The Night Of Review


Eight episodes were provided prior to broadcast.

It takes a while to put your finger on why the opening episode of HBO’s The Night Of is so damnably unnerving. For most of its length, the premiere follows a fairly standard small-kid-big-city narrative, with Riz Ahmed’s nerdy college student Nasir Khan (that’s “Naz” for short) “borrowing” his father’s yellow cab to sneak out to one of the few parties he’s been lucky enough to score an invite to. Making his way through the maze of traffic lights and stumbling pedestrians, he’s surprised when a beautiful young woman (Sofia Black D’Elia) steps into the car, looking to catch a ride. The two lock eyes; from Naz’s perspective at least, it seems like there’s something there – and off they go on an unexpected escapade through New York.

At first, you wonder whether you’re simply a biased observer, knowing as will most viewers of the murder-mystery crime drama that something bad is about to happen. But then, all of a sudden, the subtle brilliance of what writers Richard Price and Steven Zaillian (the latter of whom directed seven out of the eight episodes in one of many True Detective-esque flourishes) are doing with their opening hour sets in.

You become cognizant, intoxicated along with Naz by the adrenaline rush of his spontaneous, wild night, of the unshakable feeling that he’s being watched. The camera leers, peeking out at him from every shadowy street corner – and so does every passerby. In his exuberant glee to be free – from academic pressures, familial expectations, and even his own self-doubt – Naz is leaving a striking trail in his wake.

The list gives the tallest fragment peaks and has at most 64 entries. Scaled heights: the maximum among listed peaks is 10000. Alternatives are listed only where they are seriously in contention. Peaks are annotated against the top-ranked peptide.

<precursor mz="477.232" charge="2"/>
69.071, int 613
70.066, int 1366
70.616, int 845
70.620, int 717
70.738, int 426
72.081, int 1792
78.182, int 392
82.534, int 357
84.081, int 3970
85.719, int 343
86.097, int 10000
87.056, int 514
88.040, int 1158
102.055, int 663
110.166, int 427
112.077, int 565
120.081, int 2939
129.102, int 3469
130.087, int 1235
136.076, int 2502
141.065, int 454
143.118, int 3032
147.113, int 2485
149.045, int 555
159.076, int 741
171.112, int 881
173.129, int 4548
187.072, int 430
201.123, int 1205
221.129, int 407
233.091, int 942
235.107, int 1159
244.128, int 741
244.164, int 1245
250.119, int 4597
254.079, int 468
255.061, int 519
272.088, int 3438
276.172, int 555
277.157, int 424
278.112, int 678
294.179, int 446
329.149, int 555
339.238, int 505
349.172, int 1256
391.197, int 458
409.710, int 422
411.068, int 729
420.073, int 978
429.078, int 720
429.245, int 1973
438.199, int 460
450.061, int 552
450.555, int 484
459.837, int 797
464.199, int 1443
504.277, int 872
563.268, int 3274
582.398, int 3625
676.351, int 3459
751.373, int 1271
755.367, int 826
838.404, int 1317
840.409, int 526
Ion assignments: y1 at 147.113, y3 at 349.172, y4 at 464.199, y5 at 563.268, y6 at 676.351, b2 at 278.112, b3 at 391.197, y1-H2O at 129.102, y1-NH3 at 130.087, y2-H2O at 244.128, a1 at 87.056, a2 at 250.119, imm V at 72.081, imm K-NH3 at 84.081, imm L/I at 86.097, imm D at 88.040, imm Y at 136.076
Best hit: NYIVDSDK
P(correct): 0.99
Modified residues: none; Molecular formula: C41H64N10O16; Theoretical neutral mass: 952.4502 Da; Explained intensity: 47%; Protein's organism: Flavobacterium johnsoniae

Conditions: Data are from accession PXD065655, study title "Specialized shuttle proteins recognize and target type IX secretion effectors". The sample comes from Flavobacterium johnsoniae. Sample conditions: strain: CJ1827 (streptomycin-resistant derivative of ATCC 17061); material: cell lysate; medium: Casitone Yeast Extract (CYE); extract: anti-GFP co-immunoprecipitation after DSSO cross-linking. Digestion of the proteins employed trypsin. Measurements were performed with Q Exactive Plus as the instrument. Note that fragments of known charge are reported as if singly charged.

Then, as it must, the gathering storm descends into a brutal crack of lightning. Naz awakens at the girl’s kitchen table and stumbles upstairs to say goodnight then head home – to find her not just dead, but savagely murdered. There’s blood on the sheets, the floor, the walls, and all over Naz, whose recollection of the night is spotty to say the least.


From there, the larger rhythms of The Night Of become apparent, as Naz is thrust – eyes bigger with every looming threat – into the inhuman clockwork engine of the criminal justice system. His booking and processing by hard-worn yet impulsively hostile cops (including the slyly loathsome Box, played brilliantly by Bill Camp) is depicted at agonizing length, as is the manner in which his Pakistani-American parents (Peyman Moaadi and Poorna Jagannathan), first optimistic and mildly trusting of the system, are grated down to nothing by a miserable procession of prosecutors and outsiders who judge, scorn, or manipulate their guileless innocence.

By the time Naz arrives at Rikers Island, it’s clear that The Night Of aims to prolong his crucible. Prison inmate-turned-kingpin Freddy (Michael K. Williams) is the seductive Kaa to Ahmed’s naive Mowgli, whispering promises of protection from vigilante-justice-dispensing prisoners even as what he demands of the boy takes a potentially even more devastating toll.